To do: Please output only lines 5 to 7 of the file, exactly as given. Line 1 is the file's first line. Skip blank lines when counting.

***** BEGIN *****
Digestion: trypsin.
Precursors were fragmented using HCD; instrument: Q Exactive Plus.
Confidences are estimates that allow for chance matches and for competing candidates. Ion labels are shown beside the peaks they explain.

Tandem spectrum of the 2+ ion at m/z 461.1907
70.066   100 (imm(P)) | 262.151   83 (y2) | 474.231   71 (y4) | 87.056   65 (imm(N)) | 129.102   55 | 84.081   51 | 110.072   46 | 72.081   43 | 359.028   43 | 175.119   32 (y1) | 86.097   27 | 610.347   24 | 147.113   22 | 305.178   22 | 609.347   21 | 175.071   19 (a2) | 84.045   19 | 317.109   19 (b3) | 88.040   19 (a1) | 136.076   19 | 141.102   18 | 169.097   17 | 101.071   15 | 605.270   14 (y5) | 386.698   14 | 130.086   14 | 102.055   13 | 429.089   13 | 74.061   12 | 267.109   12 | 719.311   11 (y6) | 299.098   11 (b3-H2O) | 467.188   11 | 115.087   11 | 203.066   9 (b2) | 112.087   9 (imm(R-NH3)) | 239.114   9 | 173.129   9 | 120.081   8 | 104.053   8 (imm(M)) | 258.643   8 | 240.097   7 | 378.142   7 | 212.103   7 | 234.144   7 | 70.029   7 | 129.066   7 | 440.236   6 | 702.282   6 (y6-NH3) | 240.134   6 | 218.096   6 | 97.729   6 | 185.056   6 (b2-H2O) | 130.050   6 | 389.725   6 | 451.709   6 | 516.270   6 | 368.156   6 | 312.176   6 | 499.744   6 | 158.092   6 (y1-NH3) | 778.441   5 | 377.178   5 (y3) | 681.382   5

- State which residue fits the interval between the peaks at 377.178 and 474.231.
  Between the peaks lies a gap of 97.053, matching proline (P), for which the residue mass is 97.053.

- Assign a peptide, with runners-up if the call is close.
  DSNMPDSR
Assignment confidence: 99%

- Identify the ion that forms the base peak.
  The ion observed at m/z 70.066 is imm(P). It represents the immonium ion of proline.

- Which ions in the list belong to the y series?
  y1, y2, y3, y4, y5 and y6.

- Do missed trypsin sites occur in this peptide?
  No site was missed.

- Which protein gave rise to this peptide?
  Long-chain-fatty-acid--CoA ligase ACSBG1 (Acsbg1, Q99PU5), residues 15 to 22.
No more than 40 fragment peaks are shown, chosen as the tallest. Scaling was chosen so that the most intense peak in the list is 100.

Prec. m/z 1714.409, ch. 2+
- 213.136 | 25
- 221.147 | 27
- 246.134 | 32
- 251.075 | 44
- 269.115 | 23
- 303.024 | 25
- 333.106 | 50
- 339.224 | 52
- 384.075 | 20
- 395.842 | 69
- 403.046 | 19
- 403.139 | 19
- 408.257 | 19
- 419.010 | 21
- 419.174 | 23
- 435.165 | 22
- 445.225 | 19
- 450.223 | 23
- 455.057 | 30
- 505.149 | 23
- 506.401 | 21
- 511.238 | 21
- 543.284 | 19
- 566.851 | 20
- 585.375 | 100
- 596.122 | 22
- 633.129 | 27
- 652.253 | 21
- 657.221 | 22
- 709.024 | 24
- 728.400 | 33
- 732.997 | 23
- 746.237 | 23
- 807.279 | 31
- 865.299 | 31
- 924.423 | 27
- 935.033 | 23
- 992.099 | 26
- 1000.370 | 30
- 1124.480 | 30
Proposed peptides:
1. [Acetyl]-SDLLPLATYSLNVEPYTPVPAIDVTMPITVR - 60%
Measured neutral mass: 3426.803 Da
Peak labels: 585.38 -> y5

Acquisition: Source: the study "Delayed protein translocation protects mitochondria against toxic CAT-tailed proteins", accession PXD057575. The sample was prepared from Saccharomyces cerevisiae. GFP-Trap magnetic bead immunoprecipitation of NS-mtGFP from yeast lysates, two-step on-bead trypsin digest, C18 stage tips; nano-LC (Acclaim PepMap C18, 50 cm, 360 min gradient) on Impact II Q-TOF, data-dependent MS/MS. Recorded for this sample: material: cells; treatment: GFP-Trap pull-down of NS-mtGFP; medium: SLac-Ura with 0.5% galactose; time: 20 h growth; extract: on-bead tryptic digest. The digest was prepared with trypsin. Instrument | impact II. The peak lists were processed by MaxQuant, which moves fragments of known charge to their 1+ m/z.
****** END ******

70.066   100 (imm(P)) | 262.151   83 (y2) | 474.231   71 (y4) | 87.056   65 (imm(N)) | 129.102   55 | 84.081   51 | 110.072   46 | 72.081   43 | 359.028   43 | 175.119   32 (y1) | 86.097   27 | 610.347   24 | 147.113   22 | 305.178   22 | 609.347   21 | 175.071   19 (a2) | 84.045   19 | 317.109   19 (b3) | 88.040   19 (a1) | 136.076   19 | 141.102   18 | 169.097   17 | 101.071   15 | 605.270   14 (y5) | 386.698   14 | 130.086   14 | 102.055   13 | 429.089   13 | 74.061   12 | 267.109   12 | 719.311   11 (y6) | 299.098   11 (b3-H2O) | 467.188   11 | 115.087   11 | 203.066   9 (b2) | 112.087   9 (imm(R-NH3)) | 239.114   9 | 173.129   9 | 120.081   8 | 104.053   8 (imm(M)) | 258.643   8 | 240.097   7 | 378.142   7 | 212.103   7 | 234.144   7 | 70.029   7 | 129.066   7 | 440.236   6 | 702.282   6 (y6-NH3) | 240.134   6 | 218.096   6 | 97.729   6 | 185.056   6 (b2-H2O) | 130.050   6 | 389.725   6 | 451.709   6 | 516.270   6 | 368.156   6 | 312.176   6 | 499.744   6 | 158.092   6 (y1-NH3) | 778.441   5 | 377.178   5 (y3) | 681.382   5

- State which residue fits the interval between the peaks at 377.178 and 474.231.
  Between the peaks lies a gap of 97.053, matching proline (P), for which the residue mass is 97.053.